Unfortunately, turns out it's getting built by silicon valley guys, and algorithms seem to reflect the biases of the writers, so the NON-true-AI will probably act like it wants not just all the money and transactions but all the marbles and... take a beat... act just like Skynet.
posted by sammyo at 1:11 PM on November 18, 2017 [1 favorite]


I may be out of line here, but based on what I (human) learned from a machine learning class I took on Cousrea a couples years ago, a more accurate term is "automated prediction". It seemed very oriented toward problems of the type "given input data set X and output results Y, can we come close to predicting the outcome of data element Z". Calling it "learning" seems a bit puffed up.
posted by hwestiii at 1:13 PM on November 18, 2017 [2 favorites]


I suspect that some will say that MENACE isn't machine learning or AI, but rather a simple algorithm. This reminds me of something a comp science professor of mine told us in our (old school Common Lisp) AI class over a decade ago: AI concepts are usually considered AI until they're implemented, at which point it's just another thing computers can do. I'd argue that we should also have a full understanding of how the AI model works for it not to be AI anymore as well. In other words, what is considered AI is and always will be a moving target.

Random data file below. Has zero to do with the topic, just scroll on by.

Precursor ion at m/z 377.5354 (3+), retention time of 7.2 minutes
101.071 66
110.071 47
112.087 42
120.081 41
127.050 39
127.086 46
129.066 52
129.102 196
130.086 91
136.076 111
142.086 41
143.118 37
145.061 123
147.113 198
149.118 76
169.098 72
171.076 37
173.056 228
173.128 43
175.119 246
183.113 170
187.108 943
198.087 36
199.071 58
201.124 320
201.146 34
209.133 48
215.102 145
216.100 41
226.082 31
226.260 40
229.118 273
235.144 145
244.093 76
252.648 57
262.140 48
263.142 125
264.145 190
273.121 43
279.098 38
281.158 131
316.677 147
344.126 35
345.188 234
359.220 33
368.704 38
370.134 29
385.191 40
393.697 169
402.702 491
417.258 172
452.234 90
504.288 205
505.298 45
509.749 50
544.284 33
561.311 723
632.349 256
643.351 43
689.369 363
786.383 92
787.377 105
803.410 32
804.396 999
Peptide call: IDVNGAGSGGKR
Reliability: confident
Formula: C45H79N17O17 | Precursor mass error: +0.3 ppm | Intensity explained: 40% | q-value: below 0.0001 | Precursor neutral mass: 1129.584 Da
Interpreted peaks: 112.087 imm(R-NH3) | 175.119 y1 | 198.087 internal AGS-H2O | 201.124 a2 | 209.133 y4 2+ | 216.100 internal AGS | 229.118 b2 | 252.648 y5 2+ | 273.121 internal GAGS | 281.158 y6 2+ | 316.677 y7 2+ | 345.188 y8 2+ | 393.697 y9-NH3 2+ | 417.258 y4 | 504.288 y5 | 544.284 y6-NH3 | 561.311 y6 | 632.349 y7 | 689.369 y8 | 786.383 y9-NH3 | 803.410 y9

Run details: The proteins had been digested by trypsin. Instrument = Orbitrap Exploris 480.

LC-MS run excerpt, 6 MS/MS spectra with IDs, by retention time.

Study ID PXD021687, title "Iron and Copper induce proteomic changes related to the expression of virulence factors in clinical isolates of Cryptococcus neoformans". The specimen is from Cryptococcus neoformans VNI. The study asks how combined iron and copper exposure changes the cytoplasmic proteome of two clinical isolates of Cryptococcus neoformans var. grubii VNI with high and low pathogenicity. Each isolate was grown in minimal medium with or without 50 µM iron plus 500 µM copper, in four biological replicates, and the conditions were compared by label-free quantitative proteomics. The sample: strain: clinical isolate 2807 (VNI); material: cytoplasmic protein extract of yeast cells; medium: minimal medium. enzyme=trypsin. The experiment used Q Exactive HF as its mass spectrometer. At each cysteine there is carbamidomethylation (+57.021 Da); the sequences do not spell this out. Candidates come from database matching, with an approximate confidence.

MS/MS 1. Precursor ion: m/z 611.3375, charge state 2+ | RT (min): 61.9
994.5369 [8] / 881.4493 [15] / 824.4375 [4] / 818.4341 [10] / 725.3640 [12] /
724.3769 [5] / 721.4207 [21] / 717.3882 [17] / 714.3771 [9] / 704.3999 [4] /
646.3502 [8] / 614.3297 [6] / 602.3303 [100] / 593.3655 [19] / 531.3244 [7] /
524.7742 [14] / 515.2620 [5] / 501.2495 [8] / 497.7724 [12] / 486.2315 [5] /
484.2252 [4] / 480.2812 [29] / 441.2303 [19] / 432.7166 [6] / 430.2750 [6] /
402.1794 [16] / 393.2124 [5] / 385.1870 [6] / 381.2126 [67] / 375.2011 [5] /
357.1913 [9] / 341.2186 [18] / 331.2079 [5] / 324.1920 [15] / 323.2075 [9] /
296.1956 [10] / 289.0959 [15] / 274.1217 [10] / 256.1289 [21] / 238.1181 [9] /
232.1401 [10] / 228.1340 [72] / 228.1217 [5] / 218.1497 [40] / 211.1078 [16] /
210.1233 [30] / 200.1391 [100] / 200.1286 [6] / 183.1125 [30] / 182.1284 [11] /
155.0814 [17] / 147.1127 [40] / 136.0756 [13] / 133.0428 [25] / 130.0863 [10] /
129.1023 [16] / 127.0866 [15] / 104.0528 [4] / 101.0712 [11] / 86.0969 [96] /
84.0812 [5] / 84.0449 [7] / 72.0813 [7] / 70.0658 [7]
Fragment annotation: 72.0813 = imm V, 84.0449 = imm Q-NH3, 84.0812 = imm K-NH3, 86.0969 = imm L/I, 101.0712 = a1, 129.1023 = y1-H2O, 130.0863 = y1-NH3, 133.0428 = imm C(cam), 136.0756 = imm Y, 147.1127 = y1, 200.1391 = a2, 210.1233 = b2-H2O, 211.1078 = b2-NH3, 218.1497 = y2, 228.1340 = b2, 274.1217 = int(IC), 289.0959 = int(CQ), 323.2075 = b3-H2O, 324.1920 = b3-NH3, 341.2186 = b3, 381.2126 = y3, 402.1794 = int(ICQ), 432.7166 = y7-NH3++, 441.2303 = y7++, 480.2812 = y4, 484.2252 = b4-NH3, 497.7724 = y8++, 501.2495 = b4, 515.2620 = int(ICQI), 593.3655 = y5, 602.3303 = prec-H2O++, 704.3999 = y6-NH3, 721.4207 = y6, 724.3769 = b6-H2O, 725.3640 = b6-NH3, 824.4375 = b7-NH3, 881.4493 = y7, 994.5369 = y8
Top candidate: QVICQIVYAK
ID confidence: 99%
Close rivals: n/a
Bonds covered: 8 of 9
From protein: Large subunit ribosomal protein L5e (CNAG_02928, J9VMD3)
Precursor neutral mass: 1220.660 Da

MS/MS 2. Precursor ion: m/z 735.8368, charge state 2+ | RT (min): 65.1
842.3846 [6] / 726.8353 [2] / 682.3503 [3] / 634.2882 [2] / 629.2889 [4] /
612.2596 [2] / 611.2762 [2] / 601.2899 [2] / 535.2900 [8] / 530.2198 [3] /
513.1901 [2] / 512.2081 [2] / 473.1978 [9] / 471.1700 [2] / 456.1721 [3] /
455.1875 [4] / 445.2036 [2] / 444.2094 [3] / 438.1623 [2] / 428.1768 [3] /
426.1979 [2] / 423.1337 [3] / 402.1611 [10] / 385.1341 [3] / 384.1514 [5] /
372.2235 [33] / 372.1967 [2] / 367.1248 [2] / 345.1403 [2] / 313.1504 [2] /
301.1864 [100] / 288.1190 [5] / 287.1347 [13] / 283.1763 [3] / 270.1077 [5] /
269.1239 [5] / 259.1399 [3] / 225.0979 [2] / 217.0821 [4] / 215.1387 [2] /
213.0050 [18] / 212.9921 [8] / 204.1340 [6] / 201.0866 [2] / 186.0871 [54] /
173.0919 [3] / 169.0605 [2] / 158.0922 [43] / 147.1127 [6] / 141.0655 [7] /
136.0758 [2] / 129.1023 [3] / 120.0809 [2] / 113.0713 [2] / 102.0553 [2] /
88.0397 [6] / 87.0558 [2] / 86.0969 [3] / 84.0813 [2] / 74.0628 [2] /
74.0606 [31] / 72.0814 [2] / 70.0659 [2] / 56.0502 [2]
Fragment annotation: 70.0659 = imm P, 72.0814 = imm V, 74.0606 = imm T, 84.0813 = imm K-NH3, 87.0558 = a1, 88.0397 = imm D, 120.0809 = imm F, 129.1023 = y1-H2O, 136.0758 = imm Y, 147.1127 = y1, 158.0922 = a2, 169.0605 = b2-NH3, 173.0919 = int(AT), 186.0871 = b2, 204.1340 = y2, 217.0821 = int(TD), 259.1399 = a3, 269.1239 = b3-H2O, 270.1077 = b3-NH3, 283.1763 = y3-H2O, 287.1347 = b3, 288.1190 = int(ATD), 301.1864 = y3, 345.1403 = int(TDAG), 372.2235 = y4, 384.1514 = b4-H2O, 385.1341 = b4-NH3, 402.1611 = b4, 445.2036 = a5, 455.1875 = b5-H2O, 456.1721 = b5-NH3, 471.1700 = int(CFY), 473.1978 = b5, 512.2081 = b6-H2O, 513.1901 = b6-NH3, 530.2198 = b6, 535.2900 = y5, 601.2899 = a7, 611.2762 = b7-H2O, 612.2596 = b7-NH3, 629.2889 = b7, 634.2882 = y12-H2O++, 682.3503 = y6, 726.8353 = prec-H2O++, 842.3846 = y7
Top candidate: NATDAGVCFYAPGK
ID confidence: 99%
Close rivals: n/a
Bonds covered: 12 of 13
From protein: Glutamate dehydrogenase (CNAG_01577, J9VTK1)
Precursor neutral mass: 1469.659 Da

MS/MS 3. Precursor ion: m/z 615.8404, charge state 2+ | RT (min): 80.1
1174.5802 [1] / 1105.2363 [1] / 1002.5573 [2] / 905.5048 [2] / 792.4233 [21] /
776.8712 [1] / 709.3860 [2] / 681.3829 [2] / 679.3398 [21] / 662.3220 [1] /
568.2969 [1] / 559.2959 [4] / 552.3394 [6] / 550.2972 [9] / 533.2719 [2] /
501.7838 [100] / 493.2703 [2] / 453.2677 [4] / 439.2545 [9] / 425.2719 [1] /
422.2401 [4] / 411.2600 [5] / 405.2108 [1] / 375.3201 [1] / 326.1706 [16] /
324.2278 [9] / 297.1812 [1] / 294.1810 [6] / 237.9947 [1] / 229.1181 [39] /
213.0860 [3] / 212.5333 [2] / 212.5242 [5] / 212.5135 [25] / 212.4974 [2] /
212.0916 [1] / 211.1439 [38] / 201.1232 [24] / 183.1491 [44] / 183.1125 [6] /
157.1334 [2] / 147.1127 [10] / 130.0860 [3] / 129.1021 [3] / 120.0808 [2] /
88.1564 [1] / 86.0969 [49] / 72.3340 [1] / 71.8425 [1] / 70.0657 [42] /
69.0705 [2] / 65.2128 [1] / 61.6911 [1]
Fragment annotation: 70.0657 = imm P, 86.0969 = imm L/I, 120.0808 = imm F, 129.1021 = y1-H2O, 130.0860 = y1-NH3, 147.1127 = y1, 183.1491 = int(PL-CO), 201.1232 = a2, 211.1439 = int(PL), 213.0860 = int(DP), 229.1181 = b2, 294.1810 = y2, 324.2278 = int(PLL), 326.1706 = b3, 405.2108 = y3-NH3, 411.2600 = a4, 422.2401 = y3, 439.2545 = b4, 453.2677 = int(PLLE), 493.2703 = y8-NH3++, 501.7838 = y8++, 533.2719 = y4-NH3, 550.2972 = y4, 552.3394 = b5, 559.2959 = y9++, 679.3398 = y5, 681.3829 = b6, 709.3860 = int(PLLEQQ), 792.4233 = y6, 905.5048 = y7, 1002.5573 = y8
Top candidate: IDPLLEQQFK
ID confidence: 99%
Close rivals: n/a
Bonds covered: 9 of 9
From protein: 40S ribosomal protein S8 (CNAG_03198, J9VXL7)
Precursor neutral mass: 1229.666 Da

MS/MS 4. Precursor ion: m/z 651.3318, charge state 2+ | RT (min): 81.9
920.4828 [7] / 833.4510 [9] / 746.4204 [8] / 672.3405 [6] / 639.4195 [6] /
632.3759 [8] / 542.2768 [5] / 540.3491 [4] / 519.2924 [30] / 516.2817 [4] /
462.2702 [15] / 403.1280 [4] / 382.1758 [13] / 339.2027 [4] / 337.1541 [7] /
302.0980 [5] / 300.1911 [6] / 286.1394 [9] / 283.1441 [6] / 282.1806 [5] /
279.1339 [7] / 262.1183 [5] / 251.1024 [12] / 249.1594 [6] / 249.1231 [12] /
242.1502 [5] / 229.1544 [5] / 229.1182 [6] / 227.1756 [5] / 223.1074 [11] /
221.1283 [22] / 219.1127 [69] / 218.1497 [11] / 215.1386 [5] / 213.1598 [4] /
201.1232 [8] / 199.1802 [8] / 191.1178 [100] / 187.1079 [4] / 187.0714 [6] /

posted by noneuclidean at 1:16 PM on November 18, 2017 [9 favorites]


MENACE is a well constructed negative feedback loop, fit into the constraints of the time it was created. The current crop of Neural Networks are really just the next logical step... but are way too slow to be useful. Only the advent of back-propagation and other "learning" algorithms enable them to learn in less than centuries.
posted by MikeWarot at 2:22 PM on November 18, 2017


It seemed very oriented toward problems of the type "given input data set X and output results Y, can we come close to predicting the outcome of data element Z". Calling it "learning" seems a bit puffed up.